Unsolicited Consumer Agreements and the Australian Consumer Law

Posted on Oct 28, 2020 by Peter Mullen   |   Categories: Commercial & Business Law

Most people, at one time or another, have probably received an unsolicited phone call or knock on the door from a telemarketer or salesperson offering to sell them goods or services.

If the salesperson contacts you directly and you have not invited them to do so, and you subsequently enter into a contract to purchase the goods or services they are offering, then this is known as an Unsolicited Consumer Agreement (UCA).

What is an Unsolicited Consumer Agreement?

An agreement is an UCA if:

  • It is for the supply of goods or services;
  • It is made as a result of negotiations by phone or at a place other than the seller’s place of business;
  • The consumer did not invite the seller to enter into negotiations; and
  • The total price is more than $100 (or cannot be ascertained at the time the agreement is made).

Consumer Rights under the Australian Consumer Law

The Australian Consumer Law (ACL) imposes a number of obligations on businesses if they make direct approaches to consumers. Some key rights and obligations are:

  • Consumers cannot be contacted on Sundays or public holidays, or before 9am or after 6pm on any other day;
  • Consumers must be provided with a copy of the agreement;
  • There is a cooling off period of 10 business days to cancel an agreement (this can be up to three or six months if the supplier contravenes certain sections of the ACL)
  • A dealer must inform the person of their right to cancel the agreement within the termination period; and
  • Consumers are entitled to an immediate refund if they do cancel an agreement.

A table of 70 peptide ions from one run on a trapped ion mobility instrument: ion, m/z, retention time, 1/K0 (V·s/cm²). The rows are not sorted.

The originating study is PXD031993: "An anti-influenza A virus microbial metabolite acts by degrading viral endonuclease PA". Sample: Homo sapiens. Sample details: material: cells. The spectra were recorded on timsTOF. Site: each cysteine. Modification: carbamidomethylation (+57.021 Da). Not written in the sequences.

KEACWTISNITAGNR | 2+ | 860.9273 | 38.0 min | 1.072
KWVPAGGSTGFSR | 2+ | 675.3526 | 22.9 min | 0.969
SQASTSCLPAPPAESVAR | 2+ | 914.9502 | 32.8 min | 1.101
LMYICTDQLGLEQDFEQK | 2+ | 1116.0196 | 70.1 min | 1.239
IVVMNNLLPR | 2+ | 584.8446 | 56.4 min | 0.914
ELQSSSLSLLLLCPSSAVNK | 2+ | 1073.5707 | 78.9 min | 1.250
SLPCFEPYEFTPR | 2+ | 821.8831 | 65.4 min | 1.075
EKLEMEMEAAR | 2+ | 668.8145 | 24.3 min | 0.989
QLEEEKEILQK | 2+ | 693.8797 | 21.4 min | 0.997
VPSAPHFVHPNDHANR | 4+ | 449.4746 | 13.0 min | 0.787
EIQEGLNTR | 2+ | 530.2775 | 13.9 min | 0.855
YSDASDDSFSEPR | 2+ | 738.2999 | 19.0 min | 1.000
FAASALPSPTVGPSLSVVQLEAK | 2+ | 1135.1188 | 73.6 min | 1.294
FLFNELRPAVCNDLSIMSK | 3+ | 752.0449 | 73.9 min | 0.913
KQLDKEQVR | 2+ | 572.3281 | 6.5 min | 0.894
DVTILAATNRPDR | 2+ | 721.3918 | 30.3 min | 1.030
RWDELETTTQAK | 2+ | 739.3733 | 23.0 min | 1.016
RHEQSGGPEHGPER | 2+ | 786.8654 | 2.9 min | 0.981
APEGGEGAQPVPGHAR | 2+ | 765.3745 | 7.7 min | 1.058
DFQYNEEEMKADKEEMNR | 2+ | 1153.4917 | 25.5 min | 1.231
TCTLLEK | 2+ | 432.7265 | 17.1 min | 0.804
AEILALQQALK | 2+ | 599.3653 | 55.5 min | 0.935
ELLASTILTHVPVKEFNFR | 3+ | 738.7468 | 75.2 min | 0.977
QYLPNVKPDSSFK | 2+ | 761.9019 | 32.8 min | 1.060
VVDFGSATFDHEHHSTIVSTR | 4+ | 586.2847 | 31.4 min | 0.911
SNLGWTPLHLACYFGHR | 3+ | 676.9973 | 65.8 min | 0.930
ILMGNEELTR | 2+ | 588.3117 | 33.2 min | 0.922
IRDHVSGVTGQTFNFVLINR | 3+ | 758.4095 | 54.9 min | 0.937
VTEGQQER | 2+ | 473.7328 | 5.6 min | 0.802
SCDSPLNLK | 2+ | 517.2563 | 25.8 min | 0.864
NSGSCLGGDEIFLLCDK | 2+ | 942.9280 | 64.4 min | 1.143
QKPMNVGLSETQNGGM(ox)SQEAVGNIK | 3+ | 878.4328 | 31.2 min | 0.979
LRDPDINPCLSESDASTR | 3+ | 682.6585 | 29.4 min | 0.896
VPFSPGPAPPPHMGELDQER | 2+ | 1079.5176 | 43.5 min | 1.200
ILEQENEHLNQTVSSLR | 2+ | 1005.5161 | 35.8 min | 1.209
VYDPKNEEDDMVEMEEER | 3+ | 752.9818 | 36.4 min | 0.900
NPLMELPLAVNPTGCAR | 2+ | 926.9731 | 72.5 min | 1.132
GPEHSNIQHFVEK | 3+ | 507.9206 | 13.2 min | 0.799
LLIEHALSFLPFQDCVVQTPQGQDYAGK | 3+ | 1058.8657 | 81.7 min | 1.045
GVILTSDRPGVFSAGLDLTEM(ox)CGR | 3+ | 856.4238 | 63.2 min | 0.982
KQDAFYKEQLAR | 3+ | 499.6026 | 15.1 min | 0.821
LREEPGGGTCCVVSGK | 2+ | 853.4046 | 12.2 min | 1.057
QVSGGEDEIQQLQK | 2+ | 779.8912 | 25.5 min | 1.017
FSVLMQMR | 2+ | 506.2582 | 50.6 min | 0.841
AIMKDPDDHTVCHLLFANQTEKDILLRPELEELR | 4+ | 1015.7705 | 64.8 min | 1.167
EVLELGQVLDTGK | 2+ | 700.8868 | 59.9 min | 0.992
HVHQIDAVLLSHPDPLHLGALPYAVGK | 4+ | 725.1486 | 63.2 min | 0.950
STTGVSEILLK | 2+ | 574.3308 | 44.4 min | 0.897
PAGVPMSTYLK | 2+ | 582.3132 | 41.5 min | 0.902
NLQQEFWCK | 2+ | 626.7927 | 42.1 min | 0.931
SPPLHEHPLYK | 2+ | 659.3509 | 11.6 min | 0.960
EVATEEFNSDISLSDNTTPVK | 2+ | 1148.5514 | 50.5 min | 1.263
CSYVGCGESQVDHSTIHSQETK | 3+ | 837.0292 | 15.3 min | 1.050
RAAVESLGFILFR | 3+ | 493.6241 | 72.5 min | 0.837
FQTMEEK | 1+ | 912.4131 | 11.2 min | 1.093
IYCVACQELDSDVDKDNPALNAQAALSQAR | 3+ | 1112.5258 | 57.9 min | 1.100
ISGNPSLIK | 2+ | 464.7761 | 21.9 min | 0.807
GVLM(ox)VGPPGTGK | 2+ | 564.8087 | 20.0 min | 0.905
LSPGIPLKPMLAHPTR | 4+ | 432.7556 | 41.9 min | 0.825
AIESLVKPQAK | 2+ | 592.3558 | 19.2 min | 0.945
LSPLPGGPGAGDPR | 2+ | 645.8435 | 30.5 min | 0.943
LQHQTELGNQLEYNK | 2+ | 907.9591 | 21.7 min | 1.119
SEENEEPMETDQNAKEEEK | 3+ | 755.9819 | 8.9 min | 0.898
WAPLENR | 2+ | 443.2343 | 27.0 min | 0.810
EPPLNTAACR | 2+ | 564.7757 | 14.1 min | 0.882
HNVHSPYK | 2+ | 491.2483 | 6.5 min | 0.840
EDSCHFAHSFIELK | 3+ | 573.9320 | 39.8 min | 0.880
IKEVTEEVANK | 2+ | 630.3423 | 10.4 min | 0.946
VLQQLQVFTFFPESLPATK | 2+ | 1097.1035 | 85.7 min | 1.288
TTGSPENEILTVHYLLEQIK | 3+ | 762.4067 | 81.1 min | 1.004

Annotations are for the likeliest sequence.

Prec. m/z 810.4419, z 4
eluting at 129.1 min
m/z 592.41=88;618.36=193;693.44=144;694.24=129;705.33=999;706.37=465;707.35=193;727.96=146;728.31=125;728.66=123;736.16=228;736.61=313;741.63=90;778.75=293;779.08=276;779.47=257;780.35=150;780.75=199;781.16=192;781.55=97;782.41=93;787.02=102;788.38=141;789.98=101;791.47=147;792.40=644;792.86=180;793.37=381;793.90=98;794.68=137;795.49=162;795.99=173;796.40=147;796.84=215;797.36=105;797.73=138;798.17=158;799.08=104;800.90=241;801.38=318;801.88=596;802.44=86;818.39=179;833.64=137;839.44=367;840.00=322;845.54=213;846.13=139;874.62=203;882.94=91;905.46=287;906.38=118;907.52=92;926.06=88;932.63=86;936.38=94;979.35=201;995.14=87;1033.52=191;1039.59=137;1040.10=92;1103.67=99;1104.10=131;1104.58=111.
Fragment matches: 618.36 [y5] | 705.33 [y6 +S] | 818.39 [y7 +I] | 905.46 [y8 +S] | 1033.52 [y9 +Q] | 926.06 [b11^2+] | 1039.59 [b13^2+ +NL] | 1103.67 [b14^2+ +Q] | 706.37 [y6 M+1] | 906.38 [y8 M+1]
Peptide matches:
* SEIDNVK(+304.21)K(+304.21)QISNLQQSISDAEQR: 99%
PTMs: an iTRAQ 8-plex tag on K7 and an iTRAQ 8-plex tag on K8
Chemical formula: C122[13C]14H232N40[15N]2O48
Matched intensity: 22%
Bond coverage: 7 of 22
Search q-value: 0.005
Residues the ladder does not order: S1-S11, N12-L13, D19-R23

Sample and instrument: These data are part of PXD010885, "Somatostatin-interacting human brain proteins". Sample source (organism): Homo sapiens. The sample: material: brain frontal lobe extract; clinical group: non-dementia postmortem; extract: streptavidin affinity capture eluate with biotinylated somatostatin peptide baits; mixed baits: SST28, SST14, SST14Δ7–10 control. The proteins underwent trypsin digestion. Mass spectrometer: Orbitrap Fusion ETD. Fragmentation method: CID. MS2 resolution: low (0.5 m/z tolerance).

Effect of Termination of Agreement

If an unsolicited consumer agreement is cancelled within the 10-business day cooling off period, or any other period permitted under the law, the agreement is considered to have been rescinded by mutual consent, and any related contract is void.

It is important to remember that a consumer’s rights under the ACL cannot be excluded by contract. Nor can a supplier attempt to induce a consumer to waive their rights under the ACL.

What Options Do I have if a Supplier Breaches an UCA?

If you have signed an unsolicited consumer agreement and believe the supplier has breached the ACL, you can ask for help in resolving the dispute by lodging an application with the NSW Civil and Administrative Tribunal (NCAT). Consumers can also lodge a complaint with the Australian Competition and Consumer Commission (ACCC) which has powers to investigate and issue fines to business.

Baker Love recently assisted a client obtain a full refund following an NCAT hearing. The client had validly terminated the agreement within 10 business days but the supplier breached the law by refusing to give him his money back. If you or someone you know would like some assistance regarding unsolicited consumer agreements, contact us for advice.